When I found out about the translocation, three things hit me all at once:
1. What about my siblings? Could they be affected? Will they have to deal with this?
Back up just a bit to when I was created, because that would be the moment that ultimately led to this whole thing and provides some clues to the answer to this burning question. My balanced translocation is what’s called mosaic, meaning some of my cells carry the translocation and some do not. Of the 30 cells they analyzed, 20 of them were normal; 10 had the balanced translocation. What this means is that at the VERY beginning, my chromosomes were fine. At around 6 cells (give or take), something went wrong with one of them. All of the cells kept dividing and creating more like themselves, and this one had a balanced translocation. So it created more just like it. And those cells created more just like them, in addition to the ones that were normal.
What this means for my siblings is that this was likely a new issue in me. My mother and father didn’t pass it on to me; it just happened in me. And it’s not because of anything my mom did when she was pregnant with me. As I said, chromosomes break apart and reattach quite frequently, but usually, they reattach the correct way. In my case, they didn’t. But my siblings are not at any higher risk of having a translocation than any other person out there. That was a huge relief.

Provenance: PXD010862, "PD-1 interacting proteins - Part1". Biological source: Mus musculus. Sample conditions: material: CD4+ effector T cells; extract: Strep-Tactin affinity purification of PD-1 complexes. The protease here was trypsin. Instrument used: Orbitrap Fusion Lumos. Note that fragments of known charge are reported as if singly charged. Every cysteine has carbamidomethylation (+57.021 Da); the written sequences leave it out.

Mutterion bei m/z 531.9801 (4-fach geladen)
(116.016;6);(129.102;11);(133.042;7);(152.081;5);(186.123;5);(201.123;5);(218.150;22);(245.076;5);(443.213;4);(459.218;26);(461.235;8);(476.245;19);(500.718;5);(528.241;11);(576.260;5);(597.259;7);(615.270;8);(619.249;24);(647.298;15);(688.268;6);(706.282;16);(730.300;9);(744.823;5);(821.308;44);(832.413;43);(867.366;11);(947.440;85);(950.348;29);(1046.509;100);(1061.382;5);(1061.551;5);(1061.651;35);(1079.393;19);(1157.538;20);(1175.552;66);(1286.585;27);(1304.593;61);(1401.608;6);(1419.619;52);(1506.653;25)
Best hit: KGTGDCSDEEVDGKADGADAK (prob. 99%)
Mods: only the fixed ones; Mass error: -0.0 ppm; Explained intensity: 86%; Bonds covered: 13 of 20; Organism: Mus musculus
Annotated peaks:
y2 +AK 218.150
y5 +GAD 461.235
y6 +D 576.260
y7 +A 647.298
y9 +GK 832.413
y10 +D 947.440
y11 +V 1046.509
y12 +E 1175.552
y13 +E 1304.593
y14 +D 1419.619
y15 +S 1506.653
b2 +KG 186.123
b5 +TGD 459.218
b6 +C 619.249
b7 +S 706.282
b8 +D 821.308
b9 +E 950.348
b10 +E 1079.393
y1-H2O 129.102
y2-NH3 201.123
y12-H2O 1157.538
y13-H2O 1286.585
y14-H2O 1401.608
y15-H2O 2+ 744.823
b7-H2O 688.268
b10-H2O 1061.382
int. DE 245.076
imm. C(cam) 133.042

2. So, I did this to Benjamin. I gave him my damaged chromosomes, which led to this happening to him.
There is so much unfounded guilt associated with this. I mean, it’s not like I decided, at 6-cells-big, to play pin the tail on the chromosomes. And if I had, I should have cheated and peaked through the blindfold because man, I was completely off. But it’s just the way I was made. Still, I inadvertently passed this on to my son, and as a result, he died. With that kind of heavy guilt hanging on my shoulders, it’s a bloody miracle I’m still standing. And I know that I couldn’t help it. I get that, I do. But there’s a part of me that wants to make sense of everything that happened. Something to blame it on so that I can focus on that. And that something is in me; it runs through my veins and is embedded in my body. And there isn’t a damn thing that I can do about it. This issue is 26 years and four months in the making.
EDIT 3/1/2012: Dr. K from CHOP called me several weeks ago about this part. She wanted me to know that what happened was not my fault; it was just the way things happened. I promised her that I would update this part of the blog to reflect the fact that I know it wasn’t my fault. It was just an emotion I was experiencing at the time, when this was all very fresh.
3. What does this mean for the future?
Here’s the part that I was torn on wanting to hear at all. If this happened to Benjamin, what’s the chance that it will happen again?